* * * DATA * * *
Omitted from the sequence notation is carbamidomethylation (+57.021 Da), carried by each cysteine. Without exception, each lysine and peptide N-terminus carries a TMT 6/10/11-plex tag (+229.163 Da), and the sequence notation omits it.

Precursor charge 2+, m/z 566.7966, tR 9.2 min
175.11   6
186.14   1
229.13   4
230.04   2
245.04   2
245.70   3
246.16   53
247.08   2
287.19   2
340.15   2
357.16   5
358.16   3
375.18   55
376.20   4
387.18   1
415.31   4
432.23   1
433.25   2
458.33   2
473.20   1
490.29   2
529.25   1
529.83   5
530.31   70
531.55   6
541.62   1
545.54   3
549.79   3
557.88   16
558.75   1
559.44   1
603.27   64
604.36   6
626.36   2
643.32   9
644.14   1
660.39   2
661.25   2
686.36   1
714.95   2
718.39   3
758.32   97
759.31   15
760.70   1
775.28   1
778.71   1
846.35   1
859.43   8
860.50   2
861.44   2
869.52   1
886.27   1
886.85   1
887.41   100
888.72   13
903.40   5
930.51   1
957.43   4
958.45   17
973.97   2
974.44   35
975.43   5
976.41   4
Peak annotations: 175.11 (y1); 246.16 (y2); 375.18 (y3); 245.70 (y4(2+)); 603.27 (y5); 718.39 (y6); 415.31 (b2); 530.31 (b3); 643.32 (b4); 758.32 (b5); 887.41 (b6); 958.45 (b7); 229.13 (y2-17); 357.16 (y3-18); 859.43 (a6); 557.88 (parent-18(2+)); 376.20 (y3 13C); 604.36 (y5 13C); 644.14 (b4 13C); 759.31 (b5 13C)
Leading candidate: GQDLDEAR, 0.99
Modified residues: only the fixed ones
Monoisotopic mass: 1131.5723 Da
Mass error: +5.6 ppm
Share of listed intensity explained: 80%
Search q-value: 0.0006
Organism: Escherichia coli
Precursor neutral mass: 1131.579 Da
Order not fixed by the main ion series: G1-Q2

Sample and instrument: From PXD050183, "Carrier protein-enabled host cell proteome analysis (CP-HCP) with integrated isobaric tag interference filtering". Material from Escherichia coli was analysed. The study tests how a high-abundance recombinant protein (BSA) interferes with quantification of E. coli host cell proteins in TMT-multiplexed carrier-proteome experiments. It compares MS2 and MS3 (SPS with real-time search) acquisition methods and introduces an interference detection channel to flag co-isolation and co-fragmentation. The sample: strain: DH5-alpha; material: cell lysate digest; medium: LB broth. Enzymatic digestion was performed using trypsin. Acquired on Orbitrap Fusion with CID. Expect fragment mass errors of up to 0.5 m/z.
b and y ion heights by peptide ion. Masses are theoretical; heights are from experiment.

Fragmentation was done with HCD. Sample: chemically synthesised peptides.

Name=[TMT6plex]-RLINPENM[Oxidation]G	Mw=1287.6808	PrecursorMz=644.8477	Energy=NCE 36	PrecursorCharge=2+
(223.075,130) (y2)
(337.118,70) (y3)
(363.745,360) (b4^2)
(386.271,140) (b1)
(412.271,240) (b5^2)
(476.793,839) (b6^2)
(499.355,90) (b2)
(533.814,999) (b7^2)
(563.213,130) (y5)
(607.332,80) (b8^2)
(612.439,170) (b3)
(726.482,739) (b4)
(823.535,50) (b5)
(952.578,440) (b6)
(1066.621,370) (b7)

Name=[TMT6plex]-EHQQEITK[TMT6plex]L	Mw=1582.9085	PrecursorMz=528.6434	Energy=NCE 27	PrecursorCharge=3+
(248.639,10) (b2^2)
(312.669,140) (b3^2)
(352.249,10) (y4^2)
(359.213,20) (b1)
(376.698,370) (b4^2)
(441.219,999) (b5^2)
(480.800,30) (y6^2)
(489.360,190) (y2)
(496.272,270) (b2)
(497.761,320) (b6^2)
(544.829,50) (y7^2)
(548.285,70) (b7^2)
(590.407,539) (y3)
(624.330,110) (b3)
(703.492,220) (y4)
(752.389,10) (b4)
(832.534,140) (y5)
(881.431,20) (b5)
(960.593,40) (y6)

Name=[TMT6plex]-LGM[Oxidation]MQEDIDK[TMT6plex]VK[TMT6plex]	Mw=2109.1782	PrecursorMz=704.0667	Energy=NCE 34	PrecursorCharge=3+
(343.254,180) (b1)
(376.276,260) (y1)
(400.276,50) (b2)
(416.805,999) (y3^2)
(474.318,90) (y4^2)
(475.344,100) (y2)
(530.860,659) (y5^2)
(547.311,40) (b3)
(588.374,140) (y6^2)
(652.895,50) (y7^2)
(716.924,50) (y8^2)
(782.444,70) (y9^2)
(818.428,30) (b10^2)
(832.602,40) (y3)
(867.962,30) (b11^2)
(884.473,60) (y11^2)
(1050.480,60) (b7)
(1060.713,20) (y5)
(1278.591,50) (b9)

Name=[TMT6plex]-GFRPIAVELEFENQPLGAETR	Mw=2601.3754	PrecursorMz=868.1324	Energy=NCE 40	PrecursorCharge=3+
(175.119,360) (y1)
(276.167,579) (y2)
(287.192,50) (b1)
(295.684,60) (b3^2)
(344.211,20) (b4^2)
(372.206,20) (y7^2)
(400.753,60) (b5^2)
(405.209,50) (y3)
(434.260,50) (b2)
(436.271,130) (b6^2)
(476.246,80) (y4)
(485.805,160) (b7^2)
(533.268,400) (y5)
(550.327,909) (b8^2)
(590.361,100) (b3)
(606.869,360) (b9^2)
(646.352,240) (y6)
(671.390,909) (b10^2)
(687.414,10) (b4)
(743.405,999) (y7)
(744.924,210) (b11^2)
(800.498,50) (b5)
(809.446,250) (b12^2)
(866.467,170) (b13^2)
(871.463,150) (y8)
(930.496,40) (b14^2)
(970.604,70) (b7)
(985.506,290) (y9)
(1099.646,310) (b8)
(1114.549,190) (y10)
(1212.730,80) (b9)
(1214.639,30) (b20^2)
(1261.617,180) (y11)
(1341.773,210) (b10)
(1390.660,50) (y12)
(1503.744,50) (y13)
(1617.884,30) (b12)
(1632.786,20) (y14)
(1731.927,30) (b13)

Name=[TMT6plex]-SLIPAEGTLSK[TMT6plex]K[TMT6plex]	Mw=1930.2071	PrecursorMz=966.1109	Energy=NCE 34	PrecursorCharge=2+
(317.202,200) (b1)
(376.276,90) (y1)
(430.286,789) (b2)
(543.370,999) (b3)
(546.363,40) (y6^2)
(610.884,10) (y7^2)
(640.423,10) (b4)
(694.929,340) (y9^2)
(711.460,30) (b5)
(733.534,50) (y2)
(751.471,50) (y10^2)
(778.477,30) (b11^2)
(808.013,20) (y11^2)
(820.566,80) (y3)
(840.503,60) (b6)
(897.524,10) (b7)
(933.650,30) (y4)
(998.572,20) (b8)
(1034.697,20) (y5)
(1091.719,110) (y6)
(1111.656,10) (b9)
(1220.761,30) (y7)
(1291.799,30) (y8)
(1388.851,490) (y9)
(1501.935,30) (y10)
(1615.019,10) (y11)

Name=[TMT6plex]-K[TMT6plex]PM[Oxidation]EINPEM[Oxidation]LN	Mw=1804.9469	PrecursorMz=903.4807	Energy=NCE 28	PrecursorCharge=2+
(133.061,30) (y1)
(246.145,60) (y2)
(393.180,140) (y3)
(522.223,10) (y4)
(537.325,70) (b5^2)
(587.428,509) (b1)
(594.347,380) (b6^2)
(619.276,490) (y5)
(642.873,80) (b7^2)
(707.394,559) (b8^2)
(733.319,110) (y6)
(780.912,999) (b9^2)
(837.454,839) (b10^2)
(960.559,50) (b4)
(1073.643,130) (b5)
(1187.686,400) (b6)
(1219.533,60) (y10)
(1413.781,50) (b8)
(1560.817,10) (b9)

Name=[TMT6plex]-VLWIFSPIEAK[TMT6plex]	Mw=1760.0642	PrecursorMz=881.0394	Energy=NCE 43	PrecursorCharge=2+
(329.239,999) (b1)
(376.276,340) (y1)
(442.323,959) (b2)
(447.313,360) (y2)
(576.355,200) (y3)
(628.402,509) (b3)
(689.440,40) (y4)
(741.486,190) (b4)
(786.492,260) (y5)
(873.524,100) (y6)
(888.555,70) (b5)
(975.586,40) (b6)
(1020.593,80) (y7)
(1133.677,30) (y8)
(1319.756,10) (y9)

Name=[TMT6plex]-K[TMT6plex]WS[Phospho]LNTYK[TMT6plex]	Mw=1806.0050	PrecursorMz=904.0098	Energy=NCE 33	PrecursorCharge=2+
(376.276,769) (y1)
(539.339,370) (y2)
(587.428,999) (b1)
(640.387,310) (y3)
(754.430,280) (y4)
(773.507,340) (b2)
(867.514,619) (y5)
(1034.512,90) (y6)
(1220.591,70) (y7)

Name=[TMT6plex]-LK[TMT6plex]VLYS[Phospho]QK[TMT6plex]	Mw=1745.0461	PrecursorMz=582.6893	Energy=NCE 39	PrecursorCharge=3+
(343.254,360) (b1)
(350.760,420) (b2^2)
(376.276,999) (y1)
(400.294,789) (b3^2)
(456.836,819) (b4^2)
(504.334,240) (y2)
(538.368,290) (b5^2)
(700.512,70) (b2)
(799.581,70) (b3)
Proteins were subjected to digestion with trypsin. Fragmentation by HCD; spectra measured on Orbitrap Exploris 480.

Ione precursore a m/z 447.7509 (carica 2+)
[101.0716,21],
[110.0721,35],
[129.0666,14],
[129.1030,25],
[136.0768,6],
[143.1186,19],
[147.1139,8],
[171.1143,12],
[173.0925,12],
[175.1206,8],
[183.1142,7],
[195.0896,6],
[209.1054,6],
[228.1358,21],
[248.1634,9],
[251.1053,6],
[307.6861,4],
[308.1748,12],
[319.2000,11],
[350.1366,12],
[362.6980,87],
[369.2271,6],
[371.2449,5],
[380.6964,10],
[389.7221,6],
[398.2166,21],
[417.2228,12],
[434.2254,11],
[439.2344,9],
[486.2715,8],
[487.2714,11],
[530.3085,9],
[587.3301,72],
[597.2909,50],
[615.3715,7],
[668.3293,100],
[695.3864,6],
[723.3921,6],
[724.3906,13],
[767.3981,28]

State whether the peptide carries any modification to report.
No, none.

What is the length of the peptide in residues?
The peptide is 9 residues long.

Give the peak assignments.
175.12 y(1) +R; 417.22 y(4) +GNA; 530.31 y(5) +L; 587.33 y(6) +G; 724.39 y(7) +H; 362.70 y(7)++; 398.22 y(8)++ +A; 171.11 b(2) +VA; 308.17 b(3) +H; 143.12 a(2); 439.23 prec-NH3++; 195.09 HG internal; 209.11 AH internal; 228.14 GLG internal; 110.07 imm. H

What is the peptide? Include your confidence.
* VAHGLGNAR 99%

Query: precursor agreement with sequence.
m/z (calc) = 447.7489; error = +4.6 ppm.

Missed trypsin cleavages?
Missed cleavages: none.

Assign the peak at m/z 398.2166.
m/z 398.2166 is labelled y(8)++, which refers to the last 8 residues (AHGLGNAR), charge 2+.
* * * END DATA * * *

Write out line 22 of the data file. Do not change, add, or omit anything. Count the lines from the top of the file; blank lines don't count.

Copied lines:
473.20   1